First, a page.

The need to get a Covid-19 vaccine certificate before you travel to any African country or abroad could become a reality over the next 12 months.
BlueBird Aviation General Manager Hussein Mohammed however projects that it would take a little longer for African airlines to fly across borders due to low vaccination rates across the continent.
“If most of the people were vaccinated, it makes it easier for airlines because you have sufficient passenger load that is free to travel. The downside is the adoption of the Covid Vaccine passport worldwide,” he said.
“We cannot act unilaterally. Kenya cannot say we require all passengers to have a Covid-19 passport while Rwanda, UK or Australia don’t require it, then what we will have is that passengers will avoid your airline and go to an airline that will accept Covid-ve test results.”
He said developed nations such as the US have already achieved 70 per cent vaccination of the adult population – who have received their first dose of the vaccine while close to 40 per cent of the population has been fully vaccinated.
The aviation boss said introducing Covid-ve vaccine passports in such jurisdictions is possible compared to Kenya or Africa where many people are yet to get vaccinated.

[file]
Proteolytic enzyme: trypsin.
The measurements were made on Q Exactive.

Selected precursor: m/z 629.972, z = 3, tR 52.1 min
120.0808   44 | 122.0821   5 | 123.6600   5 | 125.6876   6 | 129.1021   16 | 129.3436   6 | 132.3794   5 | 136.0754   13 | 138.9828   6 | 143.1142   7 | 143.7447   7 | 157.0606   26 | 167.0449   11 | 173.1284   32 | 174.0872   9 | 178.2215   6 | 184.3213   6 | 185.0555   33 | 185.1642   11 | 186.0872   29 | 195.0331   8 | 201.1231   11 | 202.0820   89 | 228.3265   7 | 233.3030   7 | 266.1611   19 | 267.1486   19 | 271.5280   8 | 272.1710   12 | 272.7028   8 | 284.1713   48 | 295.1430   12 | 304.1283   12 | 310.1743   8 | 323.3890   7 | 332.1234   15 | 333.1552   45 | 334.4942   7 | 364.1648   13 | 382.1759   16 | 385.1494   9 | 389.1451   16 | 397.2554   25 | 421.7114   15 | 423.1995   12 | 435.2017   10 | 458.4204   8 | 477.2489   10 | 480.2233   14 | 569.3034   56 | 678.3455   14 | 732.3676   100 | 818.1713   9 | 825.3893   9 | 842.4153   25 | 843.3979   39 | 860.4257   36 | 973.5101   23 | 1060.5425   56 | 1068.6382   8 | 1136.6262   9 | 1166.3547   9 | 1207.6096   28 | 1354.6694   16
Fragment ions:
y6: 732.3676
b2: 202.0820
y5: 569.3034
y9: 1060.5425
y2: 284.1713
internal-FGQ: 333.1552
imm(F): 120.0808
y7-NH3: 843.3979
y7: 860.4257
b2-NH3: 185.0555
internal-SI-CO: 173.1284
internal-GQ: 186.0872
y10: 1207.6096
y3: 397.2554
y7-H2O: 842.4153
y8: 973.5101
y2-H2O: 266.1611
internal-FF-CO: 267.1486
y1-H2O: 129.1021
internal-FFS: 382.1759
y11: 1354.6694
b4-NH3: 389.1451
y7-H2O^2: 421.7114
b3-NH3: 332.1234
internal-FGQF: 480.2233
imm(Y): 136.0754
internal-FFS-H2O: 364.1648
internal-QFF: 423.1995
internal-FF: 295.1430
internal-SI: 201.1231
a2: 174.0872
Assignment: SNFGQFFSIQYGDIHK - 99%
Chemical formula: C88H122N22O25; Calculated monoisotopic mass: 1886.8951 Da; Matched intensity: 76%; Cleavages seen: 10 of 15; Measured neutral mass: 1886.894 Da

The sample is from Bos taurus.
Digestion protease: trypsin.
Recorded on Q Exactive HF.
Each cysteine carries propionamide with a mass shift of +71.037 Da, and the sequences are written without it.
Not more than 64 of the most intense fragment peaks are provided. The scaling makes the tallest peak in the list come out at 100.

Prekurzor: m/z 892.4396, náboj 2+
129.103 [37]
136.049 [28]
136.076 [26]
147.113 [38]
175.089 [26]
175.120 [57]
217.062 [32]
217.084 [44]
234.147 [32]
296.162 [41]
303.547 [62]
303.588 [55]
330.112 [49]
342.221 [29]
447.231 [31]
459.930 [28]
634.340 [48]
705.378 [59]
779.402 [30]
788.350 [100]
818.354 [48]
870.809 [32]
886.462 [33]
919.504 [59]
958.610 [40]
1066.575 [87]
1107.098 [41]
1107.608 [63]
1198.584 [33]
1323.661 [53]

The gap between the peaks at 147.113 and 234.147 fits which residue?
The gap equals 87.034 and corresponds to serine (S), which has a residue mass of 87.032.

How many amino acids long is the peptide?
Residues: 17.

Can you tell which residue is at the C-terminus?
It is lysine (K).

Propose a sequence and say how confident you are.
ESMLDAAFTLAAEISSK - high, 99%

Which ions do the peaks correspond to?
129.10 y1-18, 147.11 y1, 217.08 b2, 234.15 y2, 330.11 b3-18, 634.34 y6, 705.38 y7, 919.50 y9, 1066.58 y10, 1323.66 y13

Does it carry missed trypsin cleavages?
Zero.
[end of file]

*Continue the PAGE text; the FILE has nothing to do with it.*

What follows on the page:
“Here is a situation that will take 12 months or more for 70 per cent of the adult population to be fully vaccinated. We have to be able to be comparable to developed countries. Until we reach such a time when we are comparable to these developed countries, honestly, the Covid Passport is not yet an option for most of Africa,” he noted.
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Mr Mohammed sees a combination requiring passengers to produce Covid-19 certificates showing that they are fully vaccinated and those with Covid-ve results before boarding a flight.
“I see that for the next 12 months and probably beyond, that there might be a consensus among people in the aviation industry worldwide agreeing on a specific Covid passport requirement for all travels,” said Mohammed.